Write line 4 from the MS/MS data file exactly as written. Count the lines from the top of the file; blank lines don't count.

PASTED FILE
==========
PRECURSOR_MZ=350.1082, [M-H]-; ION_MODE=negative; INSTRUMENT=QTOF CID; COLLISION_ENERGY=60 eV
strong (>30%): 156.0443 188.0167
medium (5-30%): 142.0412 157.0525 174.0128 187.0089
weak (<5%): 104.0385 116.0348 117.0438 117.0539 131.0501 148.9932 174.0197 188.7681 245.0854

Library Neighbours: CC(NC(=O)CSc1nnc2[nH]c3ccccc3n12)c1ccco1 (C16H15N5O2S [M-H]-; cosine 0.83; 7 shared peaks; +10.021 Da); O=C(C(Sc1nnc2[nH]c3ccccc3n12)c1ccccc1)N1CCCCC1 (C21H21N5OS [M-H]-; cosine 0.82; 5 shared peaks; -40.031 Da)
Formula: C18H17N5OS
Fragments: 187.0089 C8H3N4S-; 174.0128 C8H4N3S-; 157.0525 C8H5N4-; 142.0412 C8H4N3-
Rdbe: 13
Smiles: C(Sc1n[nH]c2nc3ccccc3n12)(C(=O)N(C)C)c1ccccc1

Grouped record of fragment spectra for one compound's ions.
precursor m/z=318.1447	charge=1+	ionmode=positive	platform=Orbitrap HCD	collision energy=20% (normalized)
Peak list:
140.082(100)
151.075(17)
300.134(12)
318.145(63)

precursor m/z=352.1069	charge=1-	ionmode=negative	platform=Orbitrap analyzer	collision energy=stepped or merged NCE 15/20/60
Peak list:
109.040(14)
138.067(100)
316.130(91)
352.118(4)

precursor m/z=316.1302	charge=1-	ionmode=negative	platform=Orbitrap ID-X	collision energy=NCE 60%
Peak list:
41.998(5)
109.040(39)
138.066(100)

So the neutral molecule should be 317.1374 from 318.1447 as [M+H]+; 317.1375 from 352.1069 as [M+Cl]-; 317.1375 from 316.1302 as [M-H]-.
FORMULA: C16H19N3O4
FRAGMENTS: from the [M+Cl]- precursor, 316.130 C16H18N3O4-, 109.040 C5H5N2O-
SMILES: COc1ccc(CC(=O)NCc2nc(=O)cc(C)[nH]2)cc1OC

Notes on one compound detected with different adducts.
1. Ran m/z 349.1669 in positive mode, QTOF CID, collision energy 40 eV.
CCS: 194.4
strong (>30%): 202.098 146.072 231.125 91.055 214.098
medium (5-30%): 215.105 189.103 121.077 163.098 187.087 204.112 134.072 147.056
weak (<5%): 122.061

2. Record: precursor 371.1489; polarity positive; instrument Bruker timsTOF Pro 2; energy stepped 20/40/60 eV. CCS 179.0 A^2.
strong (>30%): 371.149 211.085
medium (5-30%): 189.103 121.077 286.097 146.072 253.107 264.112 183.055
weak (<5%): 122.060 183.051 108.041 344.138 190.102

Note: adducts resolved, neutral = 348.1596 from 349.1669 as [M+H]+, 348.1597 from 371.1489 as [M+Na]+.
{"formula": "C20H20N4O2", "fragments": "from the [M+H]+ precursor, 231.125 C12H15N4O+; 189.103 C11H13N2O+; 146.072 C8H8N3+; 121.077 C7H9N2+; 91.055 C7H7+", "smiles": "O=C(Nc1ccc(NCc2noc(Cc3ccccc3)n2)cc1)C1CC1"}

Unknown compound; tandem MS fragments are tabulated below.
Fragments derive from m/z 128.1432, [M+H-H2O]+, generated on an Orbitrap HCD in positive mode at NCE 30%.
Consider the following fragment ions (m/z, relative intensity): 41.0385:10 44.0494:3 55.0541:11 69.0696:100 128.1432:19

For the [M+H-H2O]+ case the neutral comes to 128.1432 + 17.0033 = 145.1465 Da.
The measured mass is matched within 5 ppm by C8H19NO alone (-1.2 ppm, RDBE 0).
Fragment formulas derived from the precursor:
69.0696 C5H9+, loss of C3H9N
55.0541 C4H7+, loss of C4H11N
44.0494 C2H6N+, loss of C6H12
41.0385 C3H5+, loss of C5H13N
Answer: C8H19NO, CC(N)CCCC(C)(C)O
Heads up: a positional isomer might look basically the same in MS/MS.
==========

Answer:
weak (<5%): 104.0385 116.0348 117.0438 117.0539 131.0501 148.9932 174.0197 188.7681 245.0854